Ten-year interests have been very close to the 4% threshold. They are already adjusting, nonetheless, but the market stress emphasizes the discomfort over ECB’s limited action in Portugal.
The debt markets are in a fright over the European Central Bank’s decision of maintaining the limits of bond purchases at 33% per issuing line, and are already charging governments. Debt interests in the Euro Area have increased this Monday, which reflects the investors’ stress for a potential limit of central bank’s intervention, after having announced that the public sector purchase programme will be extended. Portugal is among the countries most influenced by the market’s negativity; analysts’ perception places the country among the most harmed in decisions lastly made by Mario Draghi.
Ten-year government bonds interests are very, very close to the 4% psychological bar this Monday (3.957%), later negotiating at 3.839%. But Portuguese bond yields have risen in the majority of terms. This means investors are demanding a higher return in order to hold the Portuguese debt. If this tendency continues, the next time the Portuguese government is out in the stock market it will have to pay more to sell its debt.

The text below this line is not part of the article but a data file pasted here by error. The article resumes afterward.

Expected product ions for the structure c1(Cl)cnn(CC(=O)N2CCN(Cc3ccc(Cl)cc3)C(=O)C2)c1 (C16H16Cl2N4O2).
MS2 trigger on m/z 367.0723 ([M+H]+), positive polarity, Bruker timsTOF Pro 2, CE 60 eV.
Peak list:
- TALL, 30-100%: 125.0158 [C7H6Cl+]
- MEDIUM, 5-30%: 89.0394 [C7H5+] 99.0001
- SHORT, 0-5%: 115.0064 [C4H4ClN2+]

The 4% interests’ threshold had been initially identified as “uncomfortable” for the DBRS, the North-American agency that keeps Portugal eligible for ECB’s purchase programme. Meanwhile, to ECO, Fergus McCormick, chief-economist for DBRS in Portugal, brought forward that, more importantly than an increase in interests, DBRS’s main concern is “the economy’s slow growth”.
Ten-year interests reach maximum of ten months
Last Thursday, the ECB decided to extend the public assets purchase plan for another nine months, until the end of 2017, predicting a plunge in the purchase rhythm of the current 80 billion euros to 60 billion per month starting from April. But what really disappointed the markets was the non-decision from the Board of Governors to increase the purchasing maximum for issued bonds, currently at 33%, restricting the range of action for the central bank’s plan, which has allowed to restraint Portugal’s interests.
“The ECB is pushing the PSPP [Public Sector Purchase Programme] to its limits, exacerbating anomalies. Smaller issuers like Portugal will be hit hard”, stated the Société Générale, in an analysis note. “Portugal is Thursday’s major loser. The new rules hardly make any difference, i.e. there is only €6 billion left to buy (according to our estimates)”, they added.
Meanwhile, Portuguese debt interests have inverted to a red zone. The ECB has been particularly active in secondary markets this season, anticipating the upcoming festive season, usually characterized by a lack of liquidity in markets.